While Congress wrestles with another round of Covid-19 relief, states are still figuring out how they can spend the last pot of money they received months ago.
States have allocated 75% of federal funding received through the CARES Act that was signed nearly five months ago, according to a survey from the National Association of State Budget Officers. But based on their latest reports to Treasury, the average state has only spent just 18% of the money.
While states continue to parse out how they’re allowed to use funding—and whether scheduling spending before the end of the year qualifies as using it—many could run out of time well before they run out of money.
“It’s been extremely difficult,” said Patrick Goldsmith, director of the fiscal division for Louisiana’s House of Representatives. “We would get one set of guidance, and it would lead to a whole new group of questions. We would think maybe we can go this direction, then an updated set of guidance would come out, and then no, we couldn’t, but now maybe we can do this? We were constantly pivoting and trying to figure out what’s the best way to go.”
The large discrepancy is due in part to allocations scheduled for local government to use, but not yet spent. Around the country, fiscal officials say there has been flip flopping guidance on whether allocating money before the end of the year—when it’s set to expire—qualifies as spending it.
State fiscal departments have blamed several factors for delays, including confusing and late guidance on permitted uses of funds and a fear the federal government may later claw back misspent funds.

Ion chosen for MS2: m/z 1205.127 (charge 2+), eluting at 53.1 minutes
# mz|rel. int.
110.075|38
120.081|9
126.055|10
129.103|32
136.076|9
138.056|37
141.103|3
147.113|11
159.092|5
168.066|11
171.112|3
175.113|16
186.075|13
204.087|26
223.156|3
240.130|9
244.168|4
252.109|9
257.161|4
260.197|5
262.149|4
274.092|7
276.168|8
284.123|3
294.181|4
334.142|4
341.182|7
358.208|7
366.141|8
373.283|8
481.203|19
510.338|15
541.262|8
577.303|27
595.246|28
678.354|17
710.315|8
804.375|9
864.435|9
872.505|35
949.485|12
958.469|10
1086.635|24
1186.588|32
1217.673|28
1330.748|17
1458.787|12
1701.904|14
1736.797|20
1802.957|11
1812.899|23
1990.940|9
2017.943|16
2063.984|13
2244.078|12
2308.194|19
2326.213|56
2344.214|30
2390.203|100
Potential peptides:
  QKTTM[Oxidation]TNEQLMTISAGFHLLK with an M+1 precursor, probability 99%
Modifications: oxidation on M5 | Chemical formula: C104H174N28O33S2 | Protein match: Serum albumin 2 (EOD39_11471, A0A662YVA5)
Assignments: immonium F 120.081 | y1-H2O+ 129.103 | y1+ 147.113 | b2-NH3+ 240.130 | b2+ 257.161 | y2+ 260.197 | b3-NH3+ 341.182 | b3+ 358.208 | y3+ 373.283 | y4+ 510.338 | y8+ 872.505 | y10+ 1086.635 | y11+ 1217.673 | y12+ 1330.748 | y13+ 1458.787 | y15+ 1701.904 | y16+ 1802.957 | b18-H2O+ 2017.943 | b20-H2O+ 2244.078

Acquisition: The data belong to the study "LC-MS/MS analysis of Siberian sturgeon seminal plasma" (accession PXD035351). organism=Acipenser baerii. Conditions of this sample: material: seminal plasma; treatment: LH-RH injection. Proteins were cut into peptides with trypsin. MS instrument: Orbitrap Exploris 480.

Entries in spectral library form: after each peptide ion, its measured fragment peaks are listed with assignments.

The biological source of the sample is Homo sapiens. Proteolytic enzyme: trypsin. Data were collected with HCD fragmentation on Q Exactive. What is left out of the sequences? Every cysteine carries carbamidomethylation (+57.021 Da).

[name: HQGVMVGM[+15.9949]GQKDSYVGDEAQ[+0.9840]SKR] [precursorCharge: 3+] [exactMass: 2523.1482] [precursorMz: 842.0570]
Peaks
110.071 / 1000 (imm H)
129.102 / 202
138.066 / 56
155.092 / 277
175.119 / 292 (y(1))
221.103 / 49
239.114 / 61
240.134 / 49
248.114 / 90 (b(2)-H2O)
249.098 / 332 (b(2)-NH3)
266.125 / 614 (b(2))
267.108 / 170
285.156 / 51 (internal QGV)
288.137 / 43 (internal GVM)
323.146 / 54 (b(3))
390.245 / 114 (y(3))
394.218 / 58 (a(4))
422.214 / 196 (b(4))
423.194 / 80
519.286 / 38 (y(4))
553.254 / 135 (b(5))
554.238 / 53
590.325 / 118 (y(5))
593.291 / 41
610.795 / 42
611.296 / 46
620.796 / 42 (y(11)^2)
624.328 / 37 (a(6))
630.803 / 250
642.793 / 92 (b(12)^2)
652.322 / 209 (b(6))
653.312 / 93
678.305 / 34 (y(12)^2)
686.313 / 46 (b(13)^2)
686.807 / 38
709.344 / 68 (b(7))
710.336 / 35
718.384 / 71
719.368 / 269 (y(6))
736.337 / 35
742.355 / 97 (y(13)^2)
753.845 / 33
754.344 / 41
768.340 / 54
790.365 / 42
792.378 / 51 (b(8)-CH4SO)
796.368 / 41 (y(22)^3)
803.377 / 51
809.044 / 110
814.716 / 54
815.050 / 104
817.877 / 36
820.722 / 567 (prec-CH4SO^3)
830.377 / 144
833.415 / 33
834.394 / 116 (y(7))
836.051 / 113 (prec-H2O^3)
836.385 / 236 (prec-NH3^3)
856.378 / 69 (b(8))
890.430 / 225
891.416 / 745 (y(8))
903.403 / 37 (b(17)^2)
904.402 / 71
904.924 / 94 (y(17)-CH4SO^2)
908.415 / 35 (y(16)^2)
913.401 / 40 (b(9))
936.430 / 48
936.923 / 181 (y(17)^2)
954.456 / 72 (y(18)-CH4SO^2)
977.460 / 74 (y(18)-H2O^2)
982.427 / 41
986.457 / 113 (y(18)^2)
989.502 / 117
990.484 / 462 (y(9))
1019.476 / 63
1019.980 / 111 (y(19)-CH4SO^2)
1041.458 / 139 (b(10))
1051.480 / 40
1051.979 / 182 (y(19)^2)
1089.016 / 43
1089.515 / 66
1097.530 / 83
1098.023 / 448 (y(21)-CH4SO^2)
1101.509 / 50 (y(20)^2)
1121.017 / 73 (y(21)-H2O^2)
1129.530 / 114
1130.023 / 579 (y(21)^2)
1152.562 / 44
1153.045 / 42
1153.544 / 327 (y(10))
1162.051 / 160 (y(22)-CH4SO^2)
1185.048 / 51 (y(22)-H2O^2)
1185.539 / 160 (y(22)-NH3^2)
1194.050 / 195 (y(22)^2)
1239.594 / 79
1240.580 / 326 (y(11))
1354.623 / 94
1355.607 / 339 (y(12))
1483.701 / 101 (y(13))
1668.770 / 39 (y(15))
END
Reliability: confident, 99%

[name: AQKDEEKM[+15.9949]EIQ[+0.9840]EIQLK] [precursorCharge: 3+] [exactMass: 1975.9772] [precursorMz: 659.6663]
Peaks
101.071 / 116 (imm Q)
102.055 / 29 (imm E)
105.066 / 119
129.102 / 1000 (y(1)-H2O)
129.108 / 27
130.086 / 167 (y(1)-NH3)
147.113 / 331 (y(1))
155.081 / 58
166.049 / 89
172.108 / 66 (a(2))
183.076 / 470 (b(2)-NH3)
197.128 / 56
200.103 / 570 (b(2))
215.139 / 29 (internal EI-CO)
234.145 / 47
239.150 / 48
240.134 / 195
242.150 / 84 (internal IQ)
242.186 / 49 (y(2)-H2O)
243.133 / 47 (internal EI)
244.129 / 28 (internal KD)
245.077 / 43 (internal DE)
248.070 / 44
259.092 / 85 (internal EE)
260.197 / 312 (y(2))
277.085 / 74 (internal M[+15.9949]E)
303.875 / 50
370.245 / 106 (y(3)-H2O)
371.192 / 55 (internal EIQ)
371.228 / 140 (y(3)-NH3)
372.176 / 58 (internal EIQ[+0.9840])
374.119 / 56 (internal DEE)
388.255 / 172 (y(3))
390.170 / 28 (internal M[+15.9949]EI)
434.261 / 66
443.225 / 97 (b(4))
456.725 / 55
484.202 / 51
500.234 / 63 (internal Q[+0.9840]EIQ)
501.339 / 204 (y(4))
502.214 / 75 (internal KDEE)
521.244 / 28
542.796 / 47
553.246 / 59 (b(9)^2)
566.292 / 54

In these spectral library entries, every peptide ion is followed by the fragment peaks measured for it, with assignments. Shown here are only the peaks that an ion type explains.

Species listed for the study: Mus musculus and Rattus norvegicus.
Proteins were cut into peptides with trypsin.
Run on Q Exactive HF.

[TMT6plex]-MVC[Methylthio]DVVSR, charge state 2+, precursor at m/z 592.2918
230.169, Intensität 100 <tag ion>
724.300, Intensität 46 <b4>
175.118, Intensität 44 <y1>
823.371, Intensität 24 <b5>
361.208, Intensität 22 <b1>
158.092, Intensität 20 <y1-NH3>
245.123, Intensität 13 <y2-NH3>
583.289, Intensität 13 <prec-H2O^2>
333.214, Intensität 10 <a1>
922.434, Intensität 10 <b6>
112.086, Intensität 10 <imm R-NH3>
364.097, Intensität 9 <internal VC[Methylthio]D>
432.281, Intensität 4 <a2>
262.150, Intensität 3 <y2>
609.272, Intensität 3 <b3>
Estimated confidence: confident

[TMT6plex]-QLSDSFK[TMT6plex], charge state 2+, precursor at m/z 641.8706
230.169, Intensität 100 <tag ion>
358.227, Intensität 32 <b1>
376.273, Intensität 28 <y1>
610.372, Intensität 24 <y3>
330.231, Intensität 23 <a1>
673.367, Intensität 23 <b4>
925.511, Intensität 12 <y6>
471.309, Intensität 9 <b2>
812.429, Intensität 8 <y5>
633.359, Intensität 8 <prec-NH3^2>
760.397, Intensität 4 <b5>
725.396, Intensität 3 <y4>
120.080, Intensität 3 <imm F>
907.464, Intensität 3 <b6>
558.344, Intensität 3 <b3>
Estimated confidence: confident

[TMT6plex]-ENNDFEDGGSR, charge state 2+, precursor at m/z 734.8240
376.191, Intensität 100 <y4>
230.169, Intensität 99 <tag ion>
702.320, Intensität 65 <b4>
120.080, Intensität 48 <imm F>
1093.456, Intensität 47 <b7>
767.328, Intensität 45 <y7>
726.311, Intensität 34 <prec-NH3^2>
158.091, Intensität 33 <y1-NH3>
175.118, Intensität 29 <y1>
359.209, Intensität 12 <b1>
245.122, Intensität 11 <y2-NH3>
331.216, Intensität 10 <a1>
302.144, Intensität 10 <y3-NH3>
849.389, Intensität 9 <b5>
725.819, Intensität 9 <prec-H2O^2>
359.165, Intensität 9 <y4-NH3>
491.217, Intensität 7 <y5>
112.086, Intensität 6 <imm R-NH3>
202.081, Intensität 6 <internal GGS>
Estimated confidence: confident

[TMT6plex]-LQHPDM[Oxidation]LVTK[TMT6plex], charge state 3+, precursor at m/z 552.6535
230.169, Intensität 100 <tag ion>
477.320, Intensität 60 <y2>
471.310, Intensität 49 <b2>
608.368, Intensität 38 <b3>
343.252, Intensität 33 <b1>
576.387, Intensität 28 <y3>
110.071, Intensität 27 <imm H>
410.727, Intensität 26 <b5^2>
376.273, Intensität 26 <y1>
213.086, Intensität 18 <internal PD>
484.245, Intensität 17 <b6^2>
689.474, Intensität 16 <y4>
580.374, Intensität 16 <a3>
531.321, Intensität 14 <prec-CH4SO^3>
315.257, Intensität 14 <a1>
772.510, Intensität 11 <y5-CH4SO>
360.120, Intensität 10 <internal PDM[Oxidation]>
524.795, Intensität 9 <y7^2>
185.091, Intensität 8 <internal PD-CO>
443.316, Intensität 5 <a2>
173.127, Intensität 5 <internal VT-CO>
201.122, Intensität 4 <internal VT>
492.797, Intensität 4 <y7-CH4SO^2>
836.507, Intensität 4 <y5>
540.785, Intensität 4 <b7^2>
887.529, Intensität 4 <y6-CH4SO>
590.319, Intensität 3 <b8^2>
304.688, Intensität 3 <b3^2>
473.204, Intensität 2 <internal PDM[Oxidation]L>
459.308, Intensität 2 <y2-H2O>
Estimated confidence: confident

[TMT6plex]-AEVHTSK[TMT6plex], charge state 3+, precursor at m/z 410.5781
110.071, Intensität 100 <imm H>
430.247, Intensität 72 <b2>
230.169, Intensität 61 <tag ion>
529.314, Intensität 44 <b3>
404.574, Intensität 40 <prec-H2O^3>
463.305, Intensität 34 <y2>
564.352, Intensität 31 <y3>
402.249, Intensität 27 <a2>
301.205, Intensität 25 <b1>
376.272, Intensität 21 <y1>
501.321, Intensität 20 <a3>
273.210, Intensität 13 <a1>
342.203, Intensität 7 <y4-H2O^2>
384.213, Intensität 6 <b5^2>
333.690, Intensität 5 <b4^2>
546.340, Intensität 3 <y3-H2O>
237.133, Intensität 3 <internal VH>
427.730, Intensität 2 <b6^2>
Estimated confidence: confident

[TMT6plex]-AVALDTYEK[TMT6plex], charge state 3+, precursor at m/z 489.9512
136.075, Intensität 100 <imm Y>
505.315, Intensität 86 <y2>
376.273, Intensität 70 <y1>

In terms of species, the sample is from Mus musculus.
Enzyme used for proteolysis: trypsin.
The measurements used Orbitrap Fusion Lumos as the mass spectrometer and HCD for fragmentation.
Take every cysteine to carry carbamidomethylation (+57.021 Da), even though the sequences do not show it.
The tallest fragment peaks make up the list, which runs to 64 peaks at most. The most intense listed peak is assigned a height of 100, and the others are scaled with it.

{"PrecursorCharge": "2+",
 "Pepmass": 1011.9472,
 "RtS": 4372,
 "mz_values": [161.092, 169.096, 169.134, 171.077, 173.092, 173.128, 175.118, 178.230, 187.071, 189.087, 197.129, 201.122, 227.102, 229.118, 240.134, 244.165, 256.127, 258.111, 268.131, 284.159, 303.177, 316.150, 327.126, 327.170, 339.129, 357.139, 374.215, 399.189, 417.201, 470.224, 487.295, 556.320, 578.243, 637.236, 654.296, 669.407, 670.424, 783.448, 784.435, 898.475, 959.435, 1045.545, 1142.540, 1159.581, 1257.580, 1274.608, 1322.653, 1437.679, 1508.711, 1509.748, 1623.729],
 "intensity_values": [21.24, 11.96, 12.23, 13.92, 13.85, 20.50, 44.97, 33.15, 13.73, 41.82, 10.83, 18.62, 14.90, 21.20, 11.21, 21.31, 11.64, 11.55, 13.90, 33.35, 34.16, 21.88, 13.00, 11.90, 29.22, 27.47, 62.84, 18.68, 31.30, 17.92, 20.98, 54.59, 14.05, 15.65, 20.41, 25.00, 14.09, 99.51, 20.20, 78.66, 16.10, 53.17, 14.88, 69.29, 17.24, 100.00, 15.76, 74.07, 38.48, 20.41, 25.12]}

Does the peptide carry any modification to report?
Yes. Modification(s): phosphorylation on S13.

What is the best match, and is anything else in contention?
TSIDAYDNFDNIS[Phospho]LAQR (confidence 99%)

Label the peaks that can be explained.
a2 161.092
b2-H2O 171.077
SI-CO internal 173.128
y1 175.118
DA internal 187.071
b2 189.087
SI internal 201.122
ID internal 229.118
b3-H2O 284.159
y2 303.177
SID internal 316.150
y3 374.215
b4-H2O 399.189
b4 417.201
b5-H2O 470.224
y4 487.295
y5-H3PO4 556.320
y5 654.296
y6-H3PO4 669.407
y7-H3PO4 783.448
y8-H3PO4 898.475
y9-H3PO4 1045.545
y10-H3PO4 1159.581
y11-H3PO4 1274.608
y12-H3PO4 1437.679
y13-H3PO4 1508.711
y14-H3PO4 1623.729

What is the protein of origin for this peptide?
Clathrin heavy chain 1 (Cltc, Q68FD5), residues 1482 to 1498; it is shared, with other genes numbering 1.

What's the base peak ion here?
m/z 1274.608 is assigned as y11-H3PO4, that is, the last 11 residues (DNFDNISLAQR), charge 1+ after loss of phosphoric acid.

The $150 billion that Congress sent came with a big caveat: it could not be used for revenue replacement—aid states had clamored for since the onset of the pandemic as sales taxes dry up and late collections burn holes in their budgets.
The next round of relief should either send more money for direct budget use, or free up the last round, but in the meantime it’s been difficult to figure out how exactly states are allowed to spend the money, said Kirk Fulford, deputy fiscal director of Alabama’s Legislative Services Agency.
“We weren’t hesitant to spend it; we were just scratching our heads on how we could spend it,” Fulford said.
Sitting Around, Waiting
Treasury has been advising states with guidance but fiscal officials say updates have been both lagging and confusing.
“We sat around and sat around and sat around for probably the better part of three weeks, maybe four weeks just waiting for the guidance to appear,” said Eric Nauman, the Minnesota Senate’s lead fiscal analyst.
One of the initial limits on spending Congress placed was that expenditures must be “necessary.” Treasury explained this as an “expenditure is reasonably necessary for its intended use in the reasonable judgment of the government officials responsible for spending Fund payments”.
“What does that mean—'reasonably necessary'—according to who, was our question,” said Fulford. “Originally ‘necessary’ to me meant we don’t have to do all this paperwork and I can justify it on the back end, but they could mean something else so it really creates an issue.”
Alabama has only used a quarter of its $1.8 billion.
Lawmakers in Alabama had hoped to use some of the $1.8 billion they received to facilitate online-learning capabilities for school students, but they had to scrap the idea after a conversation with Treasury indicated money didn’t just need to be obligated by the end of the year—it needed to be out the door.
“There is no way you could facilitate something like that between now and the end of the year,” Fulford said.
Other states had also operated under the impression that money needed to be spent before the end of the year.